Who needs clean water?

Via here we get to see the priorities of the Trump administration:

The proposal would virtually eliminate annual Great Lakes Restoration Initiative (GLRI) funding, slashing it from $300 million to $10 million among other cuts that would altogether reduce the EPA’s total budget by a quarter.

The Great Lakes funding cut is the largest total dollar reduction on a list that includes major cuts to climate change programs, restoration funding for Puget Sound and Chesapeake Bay, research into chemicals that disrupt human reproductive and developmental systems, enforcement of pollution laws and funding for Brownfield cleanups.

The plan also includes a $13 million cut in compliance monitoring, which the EPA uses to ensure the safety of drinking water systems. State grants for beach water quality testing would also be eliminated.

Other EPA cuts in the plan include a 30 percent reduction in state and local air grants from 2017 levels, a 24 percent cut to the overall budget, decrease of staffing by 19 percent, elimination of the Indoor Air Radon Program and state indoor radon grants, elimination of the Environmental Justice office and a reduction of environmental justice funds by more than 77 percent from 2017 levels, according to the National Association of Clean Air Agencies.

Hey, remember when water pollution was so bad that rivers caught fire?

EPA’s new rule on Clean Water bothers groups that want to pollute

The EPA under the Obama administration has passed new rules on what waterways the Clean Water Act applies to:

The Clean Water Rule, drafted by the Environmental Protection Agency and the Army Corps of Engineers, extends the Clean Water Act’s protections to all tributaries with signs of flowing water. These streams and wetlands can have a crucial effect on the health of downstream waters, agency officials say. For “drinking water to be clean, the streams and wetlands that feed them need to be clean too,” EPA Administrator Gina McCarthy said in a statement.

This restores protections that the waterways had until rulings by the Supreme Court:

The uncertainty stems from a 2006 Supreme Court decision that concluded the act protects against illegal discharges into streams and wetlands that connect to navigable waters, but that did not define what qualified as a connection.

Republicans, of course, are against the expansion:

“The administration’s decree to unilaterally expand federal authority is a raw and tyrannical power grab that will crush jobs,” House Speaker John A. Boehner of Ohio said in a statement.

Let’s be clear what this is about:

Granta Nakayama, who served as the Assistant Administrator for the Office of Enforcement and Compliance Assurance at the EPA until 2009, found that between July 2006 and March 2008 the agency had decided not to pursue formal enforcement in 304 cases because of jurisdictional uncertainty.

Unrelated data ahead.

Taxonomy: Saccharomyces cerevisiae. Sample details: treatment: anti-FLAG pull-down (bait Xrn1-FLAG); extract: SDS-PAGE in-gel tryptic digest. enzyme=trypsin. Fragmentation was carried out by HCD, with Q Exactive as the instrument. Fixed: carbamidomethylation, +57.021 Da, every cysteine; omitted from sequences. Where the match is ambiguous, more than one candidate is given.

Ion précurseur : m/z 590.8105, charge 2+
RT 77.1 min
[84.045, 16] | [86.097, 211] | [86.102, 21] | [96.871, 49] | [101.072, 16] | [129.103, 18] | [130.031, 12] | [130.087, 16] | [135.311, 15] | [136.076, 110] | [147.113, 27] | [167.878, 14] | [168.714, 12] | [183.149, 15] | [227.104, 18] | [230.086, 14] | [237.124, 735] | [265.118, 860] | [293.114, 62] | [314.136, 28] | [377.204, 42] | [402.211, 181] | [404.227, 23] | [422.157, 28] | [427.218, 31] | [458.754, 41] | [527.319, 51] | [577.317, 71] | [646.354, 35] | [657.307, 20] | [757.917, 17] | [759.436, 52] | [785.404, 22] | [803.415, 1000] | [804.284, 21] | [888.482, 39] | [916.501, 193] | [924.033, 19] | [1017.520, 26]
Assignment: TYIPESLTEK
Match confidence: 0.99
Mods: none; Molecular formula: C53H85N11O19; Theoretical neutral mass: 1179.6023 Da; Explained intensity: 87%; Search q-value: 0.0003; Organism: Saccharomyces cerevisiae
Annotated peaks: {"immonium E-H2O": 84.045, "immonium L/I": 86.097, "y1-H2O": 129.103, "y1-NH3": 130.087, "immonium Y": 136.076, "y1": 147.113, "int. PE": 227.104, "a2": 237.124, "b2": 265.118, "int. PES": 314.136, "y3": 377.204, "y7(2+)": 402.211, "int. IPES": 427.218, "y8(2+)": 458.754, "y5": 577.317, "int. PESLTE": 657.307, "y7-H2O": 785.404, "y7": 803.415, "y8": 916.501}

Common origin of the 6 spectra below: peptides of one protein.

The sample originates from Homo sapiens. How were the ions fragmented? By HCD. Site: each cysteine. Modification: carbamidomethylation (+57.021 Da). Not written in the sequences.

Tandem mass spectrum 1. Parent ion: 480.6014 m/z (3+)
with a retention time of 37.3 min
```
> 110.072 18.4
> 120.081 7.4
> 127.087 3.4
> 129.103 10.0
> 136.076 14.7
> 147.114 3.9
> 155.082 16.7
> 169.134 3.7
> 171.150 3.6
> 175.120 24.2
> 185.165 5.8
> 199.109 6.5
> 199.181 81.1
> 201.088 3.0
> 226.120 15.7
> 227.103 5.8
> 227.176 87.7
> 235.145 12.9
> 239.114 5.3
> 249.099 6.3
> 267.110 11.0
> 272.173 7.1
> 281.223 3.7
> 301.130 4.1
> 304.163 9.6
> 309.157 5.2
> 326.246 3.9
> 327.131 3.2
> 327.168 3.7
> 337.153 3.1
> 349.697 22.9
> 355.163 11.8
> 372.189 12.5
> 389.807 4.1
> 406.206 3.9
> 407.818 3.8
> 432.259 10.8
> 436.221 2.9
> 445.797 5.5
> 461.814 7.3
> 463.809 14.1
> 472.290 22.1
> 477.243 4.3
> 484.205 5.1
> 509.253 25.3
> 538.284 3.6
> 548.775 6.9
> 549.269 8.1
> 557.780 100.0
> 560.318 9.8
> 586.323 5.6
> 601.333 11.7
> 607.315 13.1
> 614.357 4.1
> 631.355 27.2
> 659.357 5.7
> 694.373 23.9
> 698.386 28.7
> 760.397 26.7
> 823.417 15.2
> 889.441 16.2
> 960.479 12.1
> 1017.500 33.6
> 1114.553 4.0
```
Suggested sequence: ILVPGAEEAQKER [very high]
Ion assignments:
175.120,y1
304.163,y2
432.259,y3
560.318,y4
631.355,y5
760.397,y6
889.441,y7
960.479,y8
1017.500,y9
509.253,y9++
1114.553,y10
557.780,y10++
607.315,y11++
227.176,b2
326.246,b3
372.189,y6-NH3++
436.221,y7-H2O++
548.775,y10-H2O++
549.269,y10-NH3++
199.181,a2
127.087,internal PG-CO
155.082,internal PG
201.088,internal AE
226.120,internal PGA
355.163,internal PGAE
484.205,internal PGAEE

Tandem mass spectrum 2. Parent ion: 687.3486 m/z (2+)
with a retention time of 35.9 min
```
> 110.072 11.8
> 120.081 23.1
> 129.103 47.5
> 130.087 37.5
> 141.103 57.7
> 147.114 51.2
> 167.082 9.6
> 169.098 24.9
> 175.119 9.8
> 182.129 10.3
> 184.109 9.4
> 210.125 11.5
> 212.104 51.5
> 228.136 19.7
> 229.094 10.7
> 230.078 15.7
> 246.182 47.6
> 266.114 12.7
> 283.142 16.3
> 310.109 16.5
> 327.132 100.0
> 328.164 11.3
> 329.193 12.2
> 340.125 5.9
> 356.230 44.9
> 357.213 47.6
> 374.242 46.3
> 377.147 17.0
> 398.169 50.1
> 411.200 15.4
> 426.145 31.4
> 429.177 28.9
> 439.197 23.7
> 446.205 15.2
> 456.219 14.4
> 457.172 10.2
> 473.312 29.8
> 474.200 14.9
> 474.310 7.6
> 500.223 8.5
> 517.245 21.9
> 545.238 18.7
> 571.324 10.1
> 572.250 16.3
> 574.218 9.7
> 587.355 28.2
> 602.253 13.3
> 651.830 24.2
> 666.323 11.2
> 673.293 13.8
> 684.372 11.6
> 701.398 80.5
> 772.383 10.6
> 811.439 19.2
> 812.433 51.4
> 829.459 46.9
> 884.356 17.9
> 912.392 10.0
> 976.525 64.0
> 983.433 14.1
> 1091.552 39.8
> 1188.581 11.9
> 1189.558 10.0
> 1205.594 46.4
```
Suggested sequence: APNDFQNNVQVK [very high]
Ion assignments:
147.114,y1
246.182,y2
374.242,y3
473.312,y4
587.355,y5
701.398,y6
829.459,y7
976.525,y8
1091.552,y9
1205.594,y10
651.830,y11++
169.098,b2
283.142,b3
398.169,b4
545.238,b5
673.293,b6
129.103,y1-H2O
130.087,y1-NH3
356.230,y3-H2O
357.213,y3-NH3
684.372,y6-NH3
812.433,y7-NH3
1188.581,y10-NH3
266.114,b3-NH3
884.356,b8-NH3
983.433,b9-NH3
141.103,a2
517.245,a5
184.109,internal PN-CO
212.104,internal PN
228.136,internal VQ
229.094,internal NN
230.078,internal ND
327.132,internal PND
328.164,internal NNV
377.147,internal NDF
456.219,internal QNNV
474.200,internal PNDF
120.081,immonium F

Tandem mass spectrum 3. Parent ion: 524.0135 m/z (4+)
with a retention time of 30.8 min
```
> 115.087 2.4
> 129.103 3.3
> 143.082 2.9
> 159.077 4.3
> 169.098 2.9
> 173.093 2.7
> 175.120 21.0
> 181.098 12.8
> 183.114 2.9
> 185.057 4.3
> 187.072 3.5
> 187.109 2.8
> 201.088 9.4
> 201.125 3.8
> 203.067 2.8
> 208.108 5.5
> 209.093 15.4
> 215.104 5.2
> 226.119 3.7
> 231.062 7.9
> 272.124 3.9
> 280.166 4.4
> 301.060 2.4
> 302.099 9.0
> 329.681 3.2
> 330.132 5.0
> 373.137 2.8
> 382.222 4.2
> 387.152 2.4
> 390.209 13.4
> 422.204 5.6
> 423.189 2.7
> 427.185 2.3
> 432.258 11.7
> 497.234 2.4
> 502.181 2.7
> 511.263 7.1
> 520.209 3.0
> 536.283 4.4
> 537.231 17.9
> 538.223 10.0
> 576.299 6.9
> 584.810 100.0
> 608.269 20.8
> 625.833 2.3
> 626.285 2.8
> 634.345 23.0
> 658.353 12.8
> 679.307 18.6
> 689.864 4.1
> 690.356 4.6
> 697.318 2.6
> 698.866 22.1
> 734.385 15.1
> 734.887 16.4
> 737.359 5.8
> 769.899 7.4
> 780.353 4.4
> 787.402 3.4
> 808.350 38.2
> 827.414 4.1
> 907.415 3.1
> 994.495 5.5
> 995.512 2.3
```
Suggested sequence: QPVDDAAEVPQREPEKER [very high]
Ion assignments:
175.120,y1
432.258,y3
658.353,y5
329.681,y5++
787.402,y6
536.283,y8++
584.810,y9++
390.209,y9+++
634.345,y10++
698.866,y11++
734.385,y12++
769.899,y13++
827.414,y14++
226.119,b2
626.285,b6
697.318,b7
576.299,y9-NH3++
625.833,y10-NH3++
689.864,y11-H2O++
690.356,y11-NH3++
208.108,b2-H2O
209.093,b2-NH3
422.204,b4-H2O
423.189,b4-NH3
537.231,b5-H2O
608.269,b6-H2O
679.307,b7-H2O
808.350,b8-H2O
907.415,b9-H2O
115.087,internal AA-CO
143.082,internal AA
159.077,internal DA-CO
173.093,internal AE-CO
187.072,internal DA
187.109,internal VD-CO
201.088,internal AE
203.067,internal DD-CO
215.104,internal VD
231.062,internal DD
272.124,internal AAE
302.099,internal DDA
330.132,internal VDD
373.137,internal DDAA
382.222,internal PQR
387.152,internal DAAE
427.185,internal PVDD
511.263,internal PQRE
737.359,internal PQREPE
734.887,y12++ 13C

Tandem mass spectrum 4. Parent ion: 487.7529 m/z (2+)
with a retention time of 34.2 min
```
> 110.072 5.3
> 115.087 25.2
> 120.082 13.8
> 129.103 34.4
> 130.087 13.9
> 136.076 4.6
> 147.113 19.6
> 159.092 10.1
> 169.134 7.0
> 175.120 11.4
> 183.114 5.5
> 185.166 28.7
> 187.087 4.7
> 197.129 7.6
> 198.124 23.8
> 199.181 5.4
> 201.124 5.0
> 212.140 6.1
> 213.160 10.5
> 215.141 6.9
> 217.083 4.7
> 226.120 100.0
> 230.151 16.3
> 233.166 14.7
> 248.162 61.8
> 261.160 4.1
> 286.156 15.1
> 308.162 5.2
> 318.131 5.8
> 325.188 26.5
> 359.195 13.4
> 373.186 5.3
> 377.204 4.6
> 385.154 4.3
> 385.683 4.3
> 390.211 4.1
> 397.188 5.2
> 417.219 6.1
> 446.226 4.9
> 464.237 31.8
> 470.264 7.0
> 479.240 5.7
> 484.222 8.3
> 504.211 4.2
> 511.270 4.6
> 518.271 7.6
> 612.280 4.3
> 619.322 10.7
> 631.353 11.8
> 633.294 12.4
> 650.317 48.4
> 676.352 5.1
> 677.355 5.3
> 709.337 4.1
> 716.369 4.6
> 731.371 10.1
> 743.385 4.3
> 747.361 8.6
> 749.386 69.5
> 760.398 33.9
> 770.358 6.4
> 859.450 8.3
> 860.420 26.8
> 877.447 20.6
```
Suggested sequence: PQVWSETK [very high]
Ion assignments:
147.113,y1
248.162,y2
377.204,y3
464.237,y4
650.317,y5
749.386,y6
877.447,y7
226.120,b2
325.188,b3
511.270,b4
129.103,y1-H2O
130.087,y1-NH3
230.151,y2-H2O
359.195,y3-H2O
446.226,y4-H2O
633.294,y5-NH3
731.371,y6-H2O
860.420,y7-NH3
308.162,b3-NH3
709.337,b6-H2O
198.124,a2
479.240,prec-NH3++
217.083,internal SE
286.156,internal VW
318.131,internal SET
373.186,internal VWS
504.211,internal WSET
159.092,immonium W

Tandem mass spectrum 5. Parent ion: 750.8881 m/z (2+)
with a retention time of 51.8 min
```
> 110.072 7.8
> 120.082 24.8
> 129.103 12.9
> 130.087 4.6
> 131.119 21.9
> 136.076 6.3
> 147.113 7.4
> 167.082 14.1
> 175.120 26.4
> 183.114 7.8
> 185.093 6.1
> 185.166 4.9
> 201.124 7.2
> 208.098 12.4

In 2008, in an internal memo, Nakayama wrote that the uncertainty “results in delays in enforcement and increases the resources needed to bring enforcement cases.”

And so in 2007, when an oil company discharged thousands of gallons of crude oil into Edwards Creek in Titus County, Texas, the EPA did not issue a fine, pursue legal action or even require clean up. Similarly, after a farming operation dumped manure into tributaries that fed Lake Blackshear in Georgia, the EPA did not seek to hold the polluting company responsible — despite the fact that tests showed unsafe levels of bacteria and viruses in the lake, which was regularly used for waterskiing and other recreation.

Businesses and large farmers want to be able to save money by polluting, that’s what Boehner and the Republicans are supporting.

A clean Boston harbor

In 1984 Boston had one of the dirtiest harbors in the country, now it might have the cleanest:

The opening of a massive sewage holding tank under South Boston today will complete a transformation of Boston Harbor that was almost unimaginable three decades ago: The city’s once-fouled beaches are now so clean that swimmers can dive in virtually every summer day.

The 2.1-mile-long tank under Day Boulevard will temporarily store up to 19 million gallons of waste water that would otherwise overwhelm the sewer system when it rains, sending untreated sewage into the harbor off South Boston and Dorchester. The dirty water collected in the holding tunnel will be pumped to the Deer Island Sewage Treatment Plant once storms pass.

The result, according to government officials? Instead of an average of eight beach closures each summer, there will be, at most, an average of one in five years.

The Bruins win the Stanley Cup and the harbor is now, mostly, clean? Yay.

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